Weight - The following suggestions often defy the laws of real car racing, so before you dismiss these ideas, give them a try.
If the car is spinning out to regularly, and the tyres have grip, some weight either under or behind the rear axle will help the tyres gain traction.
Another trick to reduce oversteer is a small amount of weight as high as you can in the body, a couple of grams should do. When the weight transfer occurs, the body wants to tip, and as a result places pressure on the outside rear wheel, which is where you want it. If your car has set screw aluminium wheels you can bring the rear wheels in a little, this will also help.
If the car is deslotting from the front in an understeering or pushing fashion, some weight close to the front axle will help.
Generally the lighter the car, the more responsive it is, and there is also less stress on the motor and gears, so try to keep the car at a reasonable weight.

Remember it's all about relaxing with a hobby, so whilst we all enjoy fitting performance parts to our cars, often the fun is in getting the standard car running to her full potential without spending a fortune.

Slot Car racing is all about practice and the good old trial and error method. Whilst we are doing our best to make sure your slot car is always running at her best, please be aware that not all methods mentioned will work for all cars, and likewise not all methods will work for you. So please, if you don't think something will work then perhaps have a good think about it, maybe even try something else. After all, it's better to have a car running at a reasonable pace than it is to have one accidently cut in half!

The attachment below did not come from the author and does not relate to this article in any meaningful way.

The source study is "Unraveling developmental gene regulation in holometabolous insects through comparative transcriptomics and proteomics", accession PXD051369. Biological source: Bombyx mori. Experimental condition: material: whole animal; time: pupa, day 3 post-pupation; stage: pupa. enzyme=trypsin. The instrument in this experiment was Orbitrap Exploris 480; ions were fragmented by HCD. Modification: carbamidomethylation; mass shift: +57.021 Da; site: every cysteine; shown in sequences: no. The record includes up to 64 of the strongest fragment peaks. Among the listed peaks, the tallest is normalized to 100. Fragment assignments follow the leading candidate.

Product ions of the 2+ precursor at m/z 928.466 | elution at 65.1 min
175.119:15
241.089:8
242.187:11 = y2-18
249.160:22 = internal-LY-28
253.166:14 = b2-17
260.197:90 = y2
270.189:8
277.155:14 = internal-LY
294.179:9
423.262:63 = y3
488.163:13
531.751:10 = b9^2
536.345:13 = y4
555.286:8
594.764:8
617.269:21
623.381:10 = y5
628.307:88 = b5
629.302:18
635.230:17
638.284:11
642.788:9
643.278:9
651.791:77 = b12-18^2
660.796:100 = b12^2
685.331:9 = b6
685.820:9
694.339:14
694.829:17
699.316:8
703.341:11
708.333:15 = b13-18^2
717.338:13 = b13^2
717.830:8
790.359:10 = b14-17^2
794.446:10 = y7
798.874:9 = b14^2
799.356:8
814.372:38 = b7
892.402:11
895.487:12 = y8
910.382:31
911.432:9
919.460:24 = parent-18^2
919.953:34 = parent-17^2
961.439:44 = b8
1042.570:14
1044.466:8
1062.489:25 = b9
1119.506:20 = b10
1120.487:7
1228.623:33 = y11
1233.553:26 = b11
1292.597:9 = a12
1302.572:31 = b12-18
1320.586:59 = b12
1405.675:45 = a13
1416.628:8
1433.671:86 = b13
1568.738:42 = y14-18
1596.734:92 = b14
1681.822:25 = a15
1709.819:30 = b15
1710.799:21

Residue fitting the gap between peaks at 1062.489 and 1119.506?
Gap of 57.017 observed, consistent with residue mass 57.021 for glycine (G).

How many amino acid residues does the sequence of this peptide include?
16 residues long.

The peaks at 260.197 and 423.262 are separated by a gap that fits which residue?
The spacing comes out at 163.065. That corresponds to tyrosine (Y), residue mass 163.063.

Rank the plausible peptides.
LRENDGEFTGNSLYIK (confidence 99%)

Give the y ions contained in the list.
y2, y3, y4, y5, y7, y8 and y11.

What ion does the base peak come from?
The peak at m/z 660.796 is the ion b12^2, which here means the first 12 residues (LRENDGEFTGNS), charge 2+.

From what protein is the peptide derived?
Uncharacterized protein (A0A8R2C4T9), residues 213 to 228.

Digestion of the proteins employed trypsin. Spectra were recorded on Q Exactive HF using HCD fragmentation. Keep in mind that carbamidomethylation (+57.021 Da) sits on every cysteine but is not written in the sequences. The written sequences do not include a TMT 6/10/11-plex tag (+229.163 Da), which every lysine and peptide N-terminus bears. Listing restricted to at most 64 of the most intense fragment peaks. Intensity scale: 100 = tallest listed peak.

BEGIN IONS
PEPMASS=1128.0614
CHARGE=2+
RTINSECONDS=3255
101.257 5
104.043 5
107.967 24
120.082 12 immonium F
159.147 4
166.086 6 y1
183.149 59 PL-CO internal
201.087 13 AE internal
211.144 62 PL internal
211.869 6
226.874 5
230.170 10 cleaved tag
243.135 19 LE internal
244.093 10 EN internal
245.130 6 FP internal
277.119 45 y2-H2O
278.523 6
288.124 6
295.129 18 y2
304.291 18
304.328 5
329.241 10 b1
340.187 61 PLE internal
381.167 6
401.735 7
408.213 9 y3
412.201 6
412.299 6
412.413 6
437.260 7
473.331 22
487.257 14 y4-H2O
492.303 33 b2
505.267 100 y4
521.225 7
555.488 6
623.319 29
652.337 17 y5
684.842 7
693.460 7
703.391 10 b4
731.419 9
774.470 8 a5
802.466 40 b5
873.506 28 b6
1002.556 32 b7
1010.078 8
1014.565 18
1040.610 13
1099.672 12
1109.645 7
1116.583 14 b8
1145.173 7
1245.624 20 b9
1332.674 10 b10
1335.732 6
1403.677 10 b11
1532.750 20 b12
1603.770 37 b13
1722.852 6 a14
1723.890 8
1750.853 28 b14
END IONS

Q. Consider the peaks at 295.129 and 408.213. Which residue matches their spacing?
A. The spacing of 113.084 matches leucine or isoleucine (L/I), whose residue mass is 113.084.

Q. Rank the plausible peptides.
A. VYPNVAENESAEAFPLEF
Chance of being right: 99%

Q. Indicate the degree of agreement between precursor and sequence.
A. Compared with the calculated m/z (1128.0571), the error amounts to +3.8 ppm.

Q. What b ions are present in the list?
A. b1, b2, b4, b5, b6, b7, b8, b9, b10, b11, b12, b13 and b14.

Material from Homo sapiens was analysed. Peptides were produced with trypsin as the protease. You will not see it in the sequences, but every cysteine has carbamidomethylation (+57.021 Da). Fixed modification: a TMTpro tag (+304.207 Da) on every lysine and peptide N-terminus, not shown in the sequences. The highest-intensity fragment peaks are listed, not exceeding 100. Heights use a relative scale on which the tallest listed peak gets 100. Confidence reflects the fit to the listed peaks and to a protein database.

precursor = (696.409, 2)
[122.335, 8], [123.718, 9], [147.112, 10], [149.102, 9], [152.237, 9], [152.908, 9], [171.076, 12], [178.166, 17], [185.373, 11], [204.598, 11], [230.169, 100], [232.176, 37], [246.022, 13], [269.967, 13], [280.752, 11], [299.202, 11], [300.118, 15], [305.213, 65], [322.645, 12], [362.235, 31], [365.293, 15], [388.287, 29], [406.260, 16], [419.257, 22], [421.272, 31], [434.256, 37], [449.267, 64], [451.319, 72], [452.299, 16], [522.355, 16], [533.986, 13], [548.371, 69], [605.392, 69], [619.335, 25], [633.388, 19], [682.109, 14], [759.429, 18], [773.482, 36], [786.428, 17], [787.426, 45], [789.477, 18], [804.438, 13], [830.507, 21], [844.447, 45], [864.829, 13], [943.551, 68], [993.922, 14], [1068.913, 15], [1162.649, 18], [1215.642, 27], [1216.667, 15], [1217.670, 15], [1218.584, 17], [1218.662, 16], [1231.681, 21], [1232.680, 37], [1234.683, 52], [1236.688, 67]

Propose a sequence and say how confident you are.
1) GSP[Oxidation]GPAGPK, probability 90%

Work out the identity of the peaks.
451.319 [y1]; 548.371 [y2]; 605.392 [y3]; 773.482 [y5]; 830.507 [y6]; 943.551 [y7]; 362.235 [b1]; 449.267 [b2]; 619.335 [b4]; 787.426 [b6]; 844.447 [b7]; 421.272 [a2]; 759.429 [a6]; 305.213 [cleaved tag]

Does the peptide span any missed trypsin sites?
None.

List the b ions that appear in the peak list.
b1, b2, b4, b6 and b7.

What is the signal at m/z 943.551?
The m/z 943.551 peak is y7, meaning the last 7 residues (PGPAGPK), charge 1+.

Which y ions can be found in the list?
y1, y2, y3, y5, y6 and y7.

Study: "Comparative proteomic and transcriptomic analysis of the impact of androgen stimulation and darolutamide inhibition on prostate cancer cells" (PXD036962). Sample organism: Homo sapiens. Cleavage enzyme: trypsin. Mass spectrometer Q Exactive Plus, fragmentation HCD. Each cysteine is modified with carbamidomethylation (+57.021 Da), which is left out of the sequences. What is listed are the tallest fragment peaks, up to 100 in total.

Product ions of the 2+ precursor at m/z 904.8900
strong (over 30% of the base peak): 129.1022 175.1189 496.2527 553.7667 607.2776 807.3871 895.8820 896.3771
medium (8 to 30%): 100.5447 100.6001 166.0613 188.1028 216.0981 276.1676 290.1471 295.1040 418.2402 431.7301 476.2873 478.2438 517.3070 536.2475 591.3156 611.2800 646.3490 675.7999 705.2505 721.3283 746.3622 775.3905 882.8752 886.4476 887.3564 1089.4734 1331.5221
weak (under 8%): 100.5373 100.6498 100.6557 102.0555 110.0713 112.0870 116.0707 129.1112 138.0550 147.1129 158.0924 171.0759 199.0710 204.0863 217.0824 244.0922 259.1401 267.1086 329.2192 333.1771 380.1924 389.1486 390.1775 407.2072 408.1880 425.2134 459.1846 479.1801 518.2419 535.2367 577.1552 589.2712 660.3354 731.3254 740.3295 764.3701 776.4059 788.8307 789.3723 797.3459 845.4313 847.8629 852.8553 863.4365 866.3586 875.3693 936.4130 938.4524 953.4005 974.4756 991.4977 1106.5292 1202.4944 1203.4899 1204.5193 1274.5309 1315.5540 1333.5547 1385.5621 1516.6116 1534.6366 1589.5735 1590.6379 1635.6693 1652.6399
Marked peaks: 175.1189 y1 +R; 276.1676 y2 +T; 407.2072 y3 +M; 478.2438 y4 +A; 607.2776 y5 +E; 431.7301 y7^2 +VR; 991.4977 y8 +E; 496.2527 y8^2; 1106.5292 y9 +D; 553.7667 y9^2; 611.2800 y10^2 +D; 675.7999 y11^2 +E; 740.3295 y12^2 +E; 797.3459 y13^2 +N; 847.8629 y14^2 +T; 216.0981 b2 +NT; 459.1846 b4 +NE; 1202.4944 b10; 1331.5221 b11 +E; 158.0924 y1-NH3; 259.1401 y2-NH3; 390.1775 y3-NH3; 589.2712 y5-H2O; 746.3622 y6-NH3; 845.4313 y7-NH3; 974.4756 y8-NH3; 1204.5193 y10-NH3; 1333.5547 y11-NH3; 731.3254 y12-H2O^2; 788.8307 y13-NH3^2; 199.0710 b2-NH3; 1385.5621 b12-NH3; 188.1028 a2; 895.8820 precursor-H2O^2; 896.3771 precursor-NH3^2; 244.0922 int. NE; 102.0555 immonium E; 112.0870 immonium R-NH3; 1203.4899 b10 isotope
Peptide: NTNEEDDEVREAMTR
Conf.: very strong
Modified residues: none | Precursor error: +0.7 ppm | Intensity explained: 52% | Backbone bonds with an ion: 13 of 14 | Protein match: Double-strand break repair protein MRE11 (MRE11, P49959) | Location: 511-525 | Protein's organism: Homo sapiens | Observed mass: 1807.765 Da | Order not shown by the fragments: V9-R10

Aftermarket Performance Tips

When we think aftermarket, we tend to think hotter motor. Whilst more power is often more fun, unless your chassis can handle the extra power it is often a good way to slow your car down. Feel free to use the following information to help you on your way to glory.

Guide - If you have a routed track, or a Carrera track, a wood guide will help increase your cornering speed. Should you have a plastic track such as Scalextric, SCX or Ninco, the Ninco suspension guide is a good option.

Wheels - Your wheels need to be round and true, if they are not, your car will have a tendency to deslot at random. A set of aftermarket aluminium wheels is a great way of getting your car smooth and predictable, and there is a good range of wheel inserts available to keep your car looking true to scale.

Tyres - Should your track be clean and in regular use, a rubber tyre often gives you the best grip, something like a BRM, or 'F' series. When using these tyres, take note of the shore rating, the smaller the number, the softer the tyre. Be aware that whilst softer tyres offer more grip, they will also wear quickly, and may overheat, resulting in 'marbles' on the tyres. If your track is used less often, a urethane tyre such as an Ortmann will be most suitable as they aren't too worried by a little dust. Ortmann tyres also offer a great size range, so may be the only option, and will work great on any surface.

Bushes/bearings - The axle should be snug in the bearing, and if there is any movement in the bearing, the car may hop or shudder. A good set of bronze bushes will solve this issue, but bear in mind if your axle is knearled, you will likely need to replace the axle and wheels also.

Gears - Aftermarket gears tend to have a better mesh, so will be quieter. By varying the gear ratio, you can customise your cars speed to best suit your track. As a guide, a large pinion and/or small crown/spur gear will give you slower acceleration but greater top speed, whereas a small pinion and/or large crown/spur gear will give you better acceleration but less top speed. When I say large or small, I'm referring to the number of teeth on the gear, not the diameter.

Motor - Ok, we all want a zillion rpm motor, but this is seldom the best decision to make. Select a motor that will best suit the handling of the car, and the class of cars you want the car to run with. We all like winning, but demolishing the field with your supercar will likely become boring, especially for your opposition. Generally a modern sports car with a wide track and long wheel base will respond well to a high performance motor, where a touring car will simply struggle and spend more time upside down. If you do fit a hot motor, something like the NSR entry level 20,000rpm Shark motor will do wonders, and honestly anything over 25,000rpm is a bit of a risk.